1. Environmental indicators
Indicators are used in virtually all activities that involve decision making, although we may not be fully aware of it. The formal definition of indicator is: "Something that indicates, implies or signifies something through signs or signals. To point out, to warn, to express, to show." In other words, the key information we use to know something and, often, make a decision, is an indicator. Body temperature or blood pressure, for example, are indicators of our health condition and, according to their value, these allow us to make the decision to visit the doctor or not.
The ability to properly identify environmental indicators is essential to make better decisions; an incorrect choice of information or a poor understanding of the meaning of an indicator can lead to wrong interpretations and actions. It is therefore important to stress that an indicator is a tool, rather than an end in itself. Indicators are used in all areas of human activities, though these vary in the degree of complexity and relationship to the phenomenon they address, ranging from simple indicators, such as the color of a fruit that is used to assess its maturity, to more sophisticated ones, such as the concentration of immunological agents for detecting cancer.
Environmental indicators have been developed to understand, describe and analyze various phenomena such as climate, soil loss and species at risk, among many others. While the use of environmental indicators has been extended, there is no single definition of this concept and, consequently, it varies according to the institution and the specific objectives pursued. One of the best known and accepted definitions comes from the Organization for Economic Cooperation and Development (OECD), which since several years ago has used a set of indicators as basic information to conduct periodic assessments of the environmental performance of the organization’s member countries. According to the OECD, an environmental indicator is a parameter, or a value derived from parameters, that points to, provides information about and/or describes the state of the environment, and has a significance extending beyond that directly associated with any given parametric value.
For the Florida Center for Public Management, an institution that developed a system of indicators to provide advice to US environmental agencies, an environmental indicator is an element that describes, analyzes and displays scientifically supported information on environmental conditions and trends and their meaning (Florida Center for Public Management, 1998). Meanwhile, Canada’s Ministry of the Environment defines it as a statistic or parameter which, when monitored through time, provides information on trends or conditions of a phenomenon beyond those associated to the statistic itself. Particularly, it states that environmental indicators are selected key statistics that represent or summarize a significant aspect of the state of the environment, sustainability of natural resources and their relationships to human activities (Environment Canada, 1995).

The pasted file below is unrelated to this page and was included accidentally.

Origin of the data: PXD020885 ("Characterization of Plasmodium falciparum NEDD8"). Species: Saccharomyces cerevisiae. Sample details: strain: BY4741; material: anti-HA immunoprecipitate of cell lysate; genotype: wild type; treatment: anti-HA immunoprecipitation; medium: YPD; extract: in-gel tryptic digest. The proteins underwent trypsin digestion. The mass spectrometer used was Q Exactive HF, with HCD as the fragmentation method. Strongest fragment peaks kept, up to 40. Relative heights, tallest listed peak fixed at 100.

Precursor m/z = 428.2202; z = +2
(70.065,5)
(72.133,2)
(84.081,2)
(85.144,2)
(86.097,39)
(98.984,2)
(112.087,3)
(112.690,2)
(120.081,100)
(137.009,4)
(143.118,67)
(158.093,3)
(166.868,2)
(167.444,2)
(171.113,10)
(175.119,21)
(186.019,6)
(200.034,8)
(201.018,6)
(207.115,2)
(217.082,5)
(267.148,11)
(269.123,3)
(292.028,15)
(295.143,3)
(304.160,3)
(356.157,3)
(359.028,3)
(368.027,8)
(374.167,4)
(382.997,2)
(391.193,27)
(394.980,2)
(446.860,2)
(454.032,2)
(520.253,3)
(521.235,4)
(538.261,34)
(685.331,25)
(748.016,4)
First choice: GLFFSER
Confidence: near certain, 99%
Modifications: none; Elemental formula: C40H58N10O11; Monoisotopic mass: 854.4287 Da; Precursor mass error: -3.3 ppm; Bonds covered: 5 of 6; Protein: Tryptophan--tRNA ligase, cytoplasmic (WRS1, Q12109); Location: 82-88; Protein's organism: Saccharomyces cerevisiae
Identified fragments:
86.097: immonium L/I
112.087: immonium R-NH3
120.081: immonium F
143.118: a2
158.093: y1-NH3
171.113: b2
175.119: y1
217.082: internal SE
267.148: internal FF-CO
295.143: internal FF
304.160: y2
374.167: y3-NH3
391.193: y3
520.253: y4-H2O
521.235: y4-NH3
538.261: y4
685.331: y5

To note, the words "parameter" and "index" are frequently used as synonyms of indicators; however, these have different meanings. A parameter is defined as any property that is either measured or observed, while an index refers to a set of aggregated or weighted parameters or indicators (OECD, 2001); further information on indices is provided below.
1.1 Functions and characteristics of environmental indicators
The importance of indicators lies in the uses these serve for. Ideally, these should provide information to decision-makers or users, helping them to clarify a subject and unveil the relationships among their components, hence leading to improved decision making. They are also an excellent source of information for the public because, accompanied by a proper communication strategy, they illustrate scientific concepts and information, contributing to the understanding of issues and to a more active social participation in addressing environmental issues.
According to the OECD (1998), the two primary functions of environmental indicators are:
1. Reduce the number of measurements and parameters usually required to provide the closest possible view of the reality of a situation.
2. Simplify communication processes.
These core functions make indicators instruments through which concise and scientifically supported information is provided to different users, decision makers and the general public in a way that can be easily understood and used.
Environmental indicators have been used at international, national, regional, state and local levels for various purposes, including: to serve as tools for assessing the state of the environment, evaluate the performance of environmental policies and communicate progress made towards sustainable development. However, for indicators to fully meet these functions, they must fulfill a number of characteristics. A list of the most important characteristics is as follows (OECD, 1998):
1. Provide an overview of environmental conditions, environmental pressures and responses from the society or government.
2. Be simple, easy to interpret and able to show trends over time.
3. Respond to environmental changes and related human activities.
4. Provide a basis for international comparisons (as needed).
5. Be applicable at national or regional scales, as appropriate.
6. Preferably, include a reference value which they can be compared against.
7. Be theoretically and scientifically sound.
8. Be based on international consensus.
9. Able to be related to economic and/or development models and information systems.